Hydroponic gardening is a hobby that can be extremely satisfactory, but in the long run it can get quite costly as well. But the proportion between cost and success is not always direct and you've probably heard stories of people being extremely successful in growing their plants with homemade hydroponic grow systems that cost them 50$, whereas others that spend hundreds upon hundreds can't get the same results.
So what's the trick in becoming successful when growing plants using hydroponics? And most importantly, how do you spend your money intelligently on your hydroponic grow systems and components, in order to get the most you can per buck spent?
One of the main errors that you'll have to avoid if you want to make the most out of what you have (system and accessories wise) is giving attention to details that might seem smaller at first, but which can prove to be deal-breakers in time.
One example that comes to my mind right now: in hydroponic grow systems that use growth pots, many new gardeners tend to fix these pots at what they consider safe distances from one another, then start growing the plants. The small detail of distance is not very important right now, as all the plants will be growing equally, but when they get taller and wider and as their leaves tend to expand, they will overlap if the pots weren't separated enough, competing with one another for light. This makes some plants overshadow the ones from the adjacent pots, stripping them from their much-needed light and stunting their growth.
Another thing you'll want to avoid is using your hydroponic grow systems the same for all the plants you grow. For example, if you have a $400 ebb and flow system that worked great with growing lettuce, it's not necessary that growing strawberries in the same conditions using the same hydroponic grow system will have the same results.
Strawberries require more water than lettuce, but their coronas are sensitive to water and can rot easily, which makes an ebb and flow system one of the least advisable to grow them in (unlike lettuces, which love growing in ebb and flows). Adapting yourself to the kind of plant you're growing and its characteristics is crucial, if you want to make the most out of what you spent.
So how do you spend money intelligently on hydroponic grow systems? By spending it in accordance to what you're growing, how much you're growing and the other factors that the environment you're growing it in will produce. You will have to find a good balance between your needs and the amount of money you have available.
And don't go spending huge sums of money on something that might not be completely necessary, just because you heard that it can "do wonders to your plants". For example, if you can provide a quality natural light source for your plants, there's really no reason spending another $300 on a high pressure metal halide lighting system, just because it could add a little extra weight to your plant when it's full-sized.
Hydroponic systems and components come in a varied price range and it's often hard to choose the right balance between cost and quality. But if you're on the budget, cost probably comes first and you'll want to ask yourself: are cheap hydroponics worth it?
The quality versus price issue that is present in every possible marketable field couldn't avoid hydroponics either. You have cheap hydroponics components that sell for peanuts but aren't really all that powerful or long-lasting and you have your top-of-their-class components that can give you incredible performance, but only do so at a good chunk of your pocket.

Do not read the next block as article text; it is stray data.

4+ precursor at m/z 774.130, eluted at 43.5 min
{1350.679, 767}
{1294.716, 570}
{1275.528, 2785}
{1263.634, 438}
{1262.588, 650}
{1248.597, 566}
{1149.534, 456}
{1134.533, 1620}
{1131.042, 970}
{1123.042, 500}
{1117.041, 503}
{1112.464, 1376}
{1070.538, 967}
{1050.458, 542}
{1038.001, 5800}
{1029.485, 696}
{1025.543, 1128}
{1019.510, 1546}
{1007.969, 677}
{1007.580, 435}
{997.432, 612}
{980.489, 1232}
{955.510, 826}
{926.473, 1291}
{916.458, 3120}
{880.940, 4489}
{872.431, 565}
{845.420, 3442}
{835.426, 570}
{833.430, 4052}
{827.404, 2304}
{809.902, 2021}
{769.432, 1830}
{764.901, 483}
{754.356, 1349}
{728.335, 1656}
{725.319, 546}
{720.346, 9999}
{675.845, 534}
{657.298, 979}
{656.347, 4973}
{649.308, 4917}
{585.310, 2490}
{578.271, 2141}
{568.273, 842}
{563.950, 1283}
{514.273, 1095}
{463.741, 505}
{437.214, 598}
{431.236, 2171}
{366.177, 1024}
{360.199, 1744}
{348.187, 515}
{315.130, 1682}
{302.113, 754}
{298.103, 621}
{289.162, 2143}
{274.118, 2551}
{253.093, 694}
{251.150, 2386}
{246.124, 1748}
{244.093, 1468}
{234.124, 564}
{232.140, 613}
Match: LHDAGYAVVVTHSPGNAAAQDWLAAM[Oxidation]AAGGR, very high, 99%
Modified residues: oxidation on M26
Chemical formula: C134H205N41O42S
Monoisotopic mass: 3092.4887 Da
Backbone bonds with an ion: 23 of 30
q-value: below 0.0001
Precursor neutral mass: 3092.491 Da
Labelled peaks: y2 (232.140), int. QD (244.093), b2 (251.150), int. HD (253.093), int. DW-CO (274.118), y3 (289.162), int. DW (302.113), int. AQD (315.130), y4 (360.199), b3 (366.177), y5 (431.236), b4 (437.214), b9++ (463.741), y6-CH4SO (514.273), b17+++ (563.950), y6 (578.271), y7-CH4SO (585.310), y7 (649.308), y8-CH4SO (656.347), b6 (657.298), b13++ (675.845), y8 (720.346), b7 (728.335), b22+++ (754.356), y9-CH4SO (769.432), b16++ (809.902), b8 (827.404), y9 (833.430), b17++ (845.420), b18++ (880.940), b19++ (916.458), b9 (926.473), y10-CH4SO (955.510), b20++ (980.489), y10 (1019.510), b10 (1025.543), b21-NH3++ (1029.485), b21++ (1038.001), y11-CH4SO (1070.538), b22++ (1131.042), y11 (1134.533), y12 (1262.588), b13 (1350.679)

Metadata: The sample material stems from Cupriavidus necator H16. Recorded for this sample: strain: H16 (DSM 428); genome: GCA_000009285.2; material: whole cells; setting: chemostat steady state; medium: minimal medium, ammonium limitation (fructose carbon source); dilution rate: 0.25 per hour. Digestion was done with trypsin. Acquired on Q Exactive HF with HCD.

Obviously, many newcomers to homemade hydroponics don't want to start out with something that's too expensive, because they don't know if they can get it assembled right, or if they can ever get their money's worth out of such an expensive system. So they have to go with the cheap hydroponics systems, which raise one question: are they worth it?
First off, let me say that you will have to compare the prices of components and systems that are in the same category if you want to determine what cheap hydroponics means in relation to that particular category of products. You can't compare a 400W High Intensity Discharge metal halide lamp with a 650W one, because the extra power obviously makes the price go higher.
Even in the same category, cheaper products might be cheaper not because they're of poorer quality, but because they're lacking a certain feature. For example, two equally large containers may differ in price because one comes with a pH meter while the other lacks it. So determining exactly WHY the product is cheap is just as important as choosing whether or not you're going to buy it.
Price is often determined by branding and of course, there's a good chance that a component coming from a well-known brand will have a higher quality. But that doesn't go around the same way, because not all cheap hydroponics brands are poor. The price might be lower because their brand is not known well enough to allow them to sell stuff at high prices, but that doesn't mean they're not putting the best of efforts in creating quality components and systems.
In the end, I guess it's just a matter of risk: if you want lower risks, you'll go for the high priced stuff. If you're willing to take a roll of the dice, cheap hydroponics are worth a try.
Personally, cheap hydroponics don't necessarily strike me as trustworthy, hence I try to avoid them. There's a saying that stuck to my mind for years and I go by it every time I buy something, although I can't really place its author: "I'm not rich enough to buy something cheap". Its meaning is that, in the long-run, something cheap, but lacking quality, will be more costly than something that's more expensive, but has the right quality to last you longer.
So to answer the question in the title, cheap hydroponics are not worth it in the long run, but if you've just started out and want to get some experience into building homemade hydroponics systems, or if you're just doing this for a hobby, then indeed, cheap hydroponic systems and components might be the way to go until you decide you're ready to get more involved.